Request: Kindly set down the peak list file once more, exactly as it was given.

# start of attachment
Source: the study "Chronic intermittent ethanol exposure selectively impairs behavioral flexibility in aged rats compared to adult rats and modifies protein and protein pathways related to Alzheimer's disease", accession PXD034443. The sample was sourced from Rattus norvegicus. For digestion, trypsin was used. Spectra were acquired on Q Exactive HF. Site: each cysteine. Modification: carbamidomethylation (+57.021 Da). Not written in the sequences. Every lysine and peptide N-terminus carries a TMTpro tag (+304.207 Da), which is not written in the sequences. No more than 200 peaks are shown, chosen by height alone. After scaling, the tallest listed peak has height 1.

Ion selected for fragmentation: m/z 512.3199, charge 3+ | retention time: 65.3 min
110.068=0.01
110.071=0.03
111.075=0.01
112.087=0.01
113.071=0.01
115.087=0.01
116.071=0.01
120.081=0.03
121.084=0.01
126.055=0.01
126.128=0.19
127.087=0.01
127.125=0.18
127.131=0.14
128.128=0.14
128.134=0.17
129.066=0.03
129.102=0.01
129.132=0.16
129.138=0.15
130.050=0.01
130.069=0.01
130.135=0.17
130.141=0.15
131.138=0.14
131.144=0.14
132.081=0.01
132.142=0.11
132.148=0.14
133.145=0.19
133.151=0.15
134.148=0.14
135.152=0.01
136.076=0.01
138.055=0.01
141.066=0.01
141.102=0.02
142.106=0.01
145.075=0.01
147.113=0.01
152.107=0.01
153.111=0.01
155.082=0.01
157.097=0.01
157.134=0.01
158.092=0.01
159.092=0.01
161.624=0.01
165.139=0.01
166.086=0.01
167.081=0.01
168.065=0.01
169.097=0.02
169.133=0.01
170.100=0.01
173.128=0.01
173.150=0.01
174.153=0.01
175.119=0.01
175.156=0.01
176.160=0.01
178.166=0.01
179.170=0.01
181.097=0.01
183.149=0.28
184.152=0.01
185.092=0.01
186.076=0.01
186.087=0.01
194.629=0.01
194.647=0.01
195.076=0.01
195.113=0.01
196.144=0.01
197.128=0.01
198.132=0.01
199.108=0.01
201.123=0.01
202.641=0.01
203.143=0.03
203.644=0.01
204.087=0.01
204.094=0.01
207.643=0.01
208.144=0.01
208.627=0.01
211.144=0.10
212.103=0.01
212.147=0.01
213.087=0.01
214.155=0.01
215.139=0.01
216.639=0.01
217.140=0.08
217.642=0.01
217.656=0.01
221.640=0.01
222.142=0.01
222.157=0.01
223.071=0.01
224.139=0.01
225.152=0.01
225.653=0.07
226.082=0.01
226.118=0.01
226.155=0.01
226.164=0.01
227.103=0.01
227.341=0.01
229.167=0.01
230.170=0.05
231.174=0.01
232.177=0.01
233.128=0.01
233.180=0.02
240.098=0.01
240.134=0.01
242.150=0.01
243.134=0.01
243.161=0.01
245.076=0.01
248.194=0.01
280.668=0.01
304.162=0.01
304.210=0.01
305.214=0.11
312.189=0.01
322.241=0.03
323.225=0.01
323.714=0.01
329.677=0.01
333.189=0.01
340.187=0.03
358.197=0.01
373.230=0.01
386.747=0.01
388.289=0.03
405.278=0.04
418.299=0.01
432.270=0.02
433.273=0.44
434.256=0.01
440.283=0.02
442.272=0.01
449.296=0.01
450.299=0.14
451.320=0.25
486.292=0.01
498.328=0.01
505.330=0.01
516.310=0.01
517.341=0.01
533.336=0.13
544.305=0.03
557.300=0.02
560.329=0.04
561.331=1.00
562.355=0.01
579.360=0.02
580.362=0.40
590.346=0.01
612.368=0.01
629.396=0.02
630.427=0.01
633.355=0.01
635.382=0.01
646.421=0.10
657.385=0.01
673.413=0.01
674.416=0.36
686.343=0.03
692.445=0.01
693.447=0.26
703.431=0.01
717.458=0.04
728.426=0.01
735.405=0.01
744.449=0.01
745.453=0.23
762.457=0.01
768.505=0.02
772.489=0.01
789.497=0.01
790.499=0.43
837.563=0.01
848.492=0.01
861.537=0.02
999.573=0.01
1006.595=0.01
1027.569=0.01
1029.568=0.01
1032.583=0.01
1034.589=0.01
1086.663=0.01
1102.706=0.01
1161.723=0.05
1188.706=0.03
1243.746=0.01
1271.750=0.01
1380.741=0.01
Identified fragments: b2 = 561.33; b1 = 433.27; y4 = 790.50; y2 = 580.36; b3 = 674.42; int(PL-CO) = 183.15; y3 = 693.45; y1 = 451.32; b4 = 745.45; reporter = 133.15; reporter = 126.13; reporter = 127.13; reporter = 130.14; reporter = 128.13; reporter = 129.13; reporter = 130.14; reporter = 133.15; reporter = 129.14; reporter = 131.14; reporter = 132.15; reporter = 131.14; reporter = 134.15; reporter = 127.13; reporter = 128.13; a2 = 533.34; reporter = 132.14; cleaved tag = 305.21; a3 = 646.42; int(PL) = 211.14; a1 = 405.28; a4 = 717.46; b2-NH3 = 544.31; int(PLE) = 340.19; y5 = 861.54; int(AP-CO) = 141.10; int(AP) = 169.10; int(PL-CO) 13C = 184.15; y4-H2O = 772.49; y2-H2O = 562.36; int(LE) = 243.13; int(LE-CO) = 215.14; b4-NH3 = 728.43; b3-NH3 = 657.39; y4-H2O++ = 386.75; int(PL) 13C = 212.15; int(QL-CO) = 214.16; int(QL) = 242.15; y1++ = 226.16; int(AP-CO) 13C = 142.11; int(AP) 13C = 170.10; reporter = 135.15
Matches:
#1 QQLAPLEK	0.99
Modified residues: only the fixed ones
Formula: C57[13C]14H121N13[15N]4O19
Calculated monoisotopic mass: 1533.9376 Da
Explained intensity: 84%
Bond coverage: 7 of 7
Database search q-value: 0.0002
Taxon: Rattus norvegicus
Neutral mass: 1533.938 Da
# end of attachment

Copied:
Source: the study "Chronic intermittent ethanol exposure selectively impairs behavioral flexibility in aged rats compared to adult rats and modifies protein and protein pathways related to Alzheimer's disease", accession PXD034443. The sample was sourced from Rattus norvegicus. For digestion, trypsin was used. Spectra were acquired on Q Exactive HF. Site: each cysteine. Modification: carbamidomethylation (+57.021 Da). Not written in the sequences. Every lysine and peptide N-terminus carries a TMTpro tag (+304.207 Da), which is not written in the sequences. No more than 200 peaks are shown, chosen by height alone. After scaling, the tallest listed peak has height 1.

Ion selected for fragmentation: m/z 512.3199, charge 3+ | retention time: 65.3 min
110.068=0.01
110.071=0.03
111.075=0.01
112.087=0.01
113.071=0.01
115.087=0.01
116.071=0.01
120.081=0.03
121.084=0.01
126.055=0.01
126.128=0.19
127.087=0.01
127.125=0.18
127.131=0.14
128.128=0.14
128.134=0.17
129.066=0.03
129.102=0.01
129.132=0.16
129.138=0.15
130.050=0.01
130.069=0.01
130.135=0.17
130.141=0.15
131.138=0.14
131.144=0.14
132.081=0.01
132.142=0.11
132.148=0.14
133.145=0.19
133.151=0.15
134.148=0.14
135.152=0.01
136.076=0.01
138.055=0.01
141.066=0.01
141.102=0.02
142.106=0.01
145.075=0.01
147.113=0.01
152.107=0.01
153.111=0.01
155.082=0.01
157.097=0.01
157.134=0.01
158.092=0.01
159.092=0.01
161.624=0.01
165.139=0.01
166.086=0.01
167.081=0.01
168.065=0.01
169.097=0.02
169.133=0.01
170.100=0.01
173.128=0.01
173.150=0.01
174.153=0.01
175.119=0.01
175.156=0.01
176.160=0.01
178.166=0.01
179.170=0.01
181.097=0.01
183.149=0.28
184.152=0.01
185.092=0.01
186.076=0.01
186.087=0.01
194.629=0.01
194.647=0.01
195.076=0.01
195.113=0.01
196.144=0.01
197.128=0.01
198.132=0.01
199.108=0.01
201.123=0.01
202.641=0.01
203.143=0.03
203.644=0.01
204.087=0.01
204.094=0.01
207.643=0.01
208.144=0.01
208.627=0.01
211.144=0.10
212.103=0.01
212.147=0.01
213.087=0.01
214.155=0.01
215.139=0.01
216.639=0.01
217.140=0.08
217.642=0.01
217.656=0.01
221.640=0.01
222.142=0.01
222.157=0.01
223.071=0.01
224.139=0.01
225.152=0.01
225.653=0.07
226.082=0.01
226.118=0.01
226.155=0.01
226.164=0.01
227.103=0.01
227.341=0.01
229.167=0.01
230.170=0.05
231.174=0.01
232.177=0.01
233.128=0.01
233.180=0.02
240.098=0.01
240.134=0.01
242.150=0.01
243.134=0.01
243.161=0.01
245.076=0.01
248.194=0.01
280.668=0.01
304.162=0.01
304.210=0.01
305.214=0.11
312.189=0.01
322.241=0.03
323.225=0.01
323.714=0.01
329.677=0.01
333.189=0.01
340.187=0.03
358.197=0.01
373.230=0.01
386.747=0.01
388.289=0.03
405.278=0.04
418.299=0.01
432.270=0.02
433.273=0.44
434.256=0.01
440.283=0.02
442.272=0.01
449.296=0.01
450.299=0.14
451.320=0.25
486.292=0.01
498.328=0.01
505.330=0.01
516.310=0.01
517.341=0.01
533.336=0.13
544.305=0.03
557.300=0.02
560.329=0.04
561.331=1.00
562.355=0.01
579.360=0.02
580.362=0.40
590.346=0.01
612.368=0.01
629.396=0.02
630.427=0.01
633.355=0.01
635.382=0.01
646.421=0.10
657.385=0.01
673.413=0.01
674.416=0.36
686.343=0.03
692.445=0.01
693.447=0.26
703.431=0.01
717.458=0.04
728.426=0.01
735.405=0.01
744.449=0.01
745.453=0.23
762.457=0.01
768.505=0.02
772.489=0.01
789.497=0.01
790.499=0.43
837.563=0.01
848.492=0.01
861.537=0.02
999.573=0.01
1006.595=0.01
1027.569=0.01
1029.568=0.01
1032.583=0.01
1034.589=0.01
1086.663=0.01
1102.706=0.01
1161.723=0.05
1188.706=0.03
1243.746=0.01
1271.750=0.01
1380.741=0.01
Identified fragments: b2 = 561.33; b1 = 433.27; y4 = 790.50; y2 = 580.36; b3 = 674.42; int(PL-CO) = 183.15; y3 = 693.45; y1 = 451.32; b4 = 745.45; reporter = 133.15; reporter = 126.13; reporter = 127.13; reporter = 130.14; reporter = 128.13; reporter = 129.13; reporter = 130.14; reporter = 133.15; reporter = 129.14; reporter = 131.14; reporter = 132.15; reporter = 131.14; reporter = 134.15; reporter = 127.13; reporter = 128.13; a2 = 533.34; reporter = 132.14; cleaved tag = 305.21; a3 = 646.42; int(PL) = 211.14; a1 = 405.28; a4 = 717.46; b2-NH3 = 544.31; int(PLE) = 340.19; y5 = 861.54; int(AP-CO) = 141.10; int(AP) = 169.10; int(PL-CO) 13C = 184.15; y4-H2O = 772.49; y2-H2O = 562.36; int(LE) = 243.13; int(LE-CO) = 215.14; b4-NH3 = 728.43; b3-NH3 = 657.39; y4-H2O++ = 386.75; int(PL) 13C = 212.15; int(QL-CO) = 214.16; int(QL) = 242.15; y1++ = 226.16; int(AP-CO) 13C = 142.11; int(AP) 13C = 170.10; reporter = 135.15
Matches:
#1 QQLAPLEK	0.99
Modified residues: only the fixed ones
Formula: C57[13C]14H121N13[15N]4O19
Calculated monoisotopic mass: 1533.9376 Da
Explained intensity: 84%
Bond coverage: 7 of 7
Database search q-value: 0.0002
Taxon: Rattus norvegicus
Neutral mass: 1533.938 Da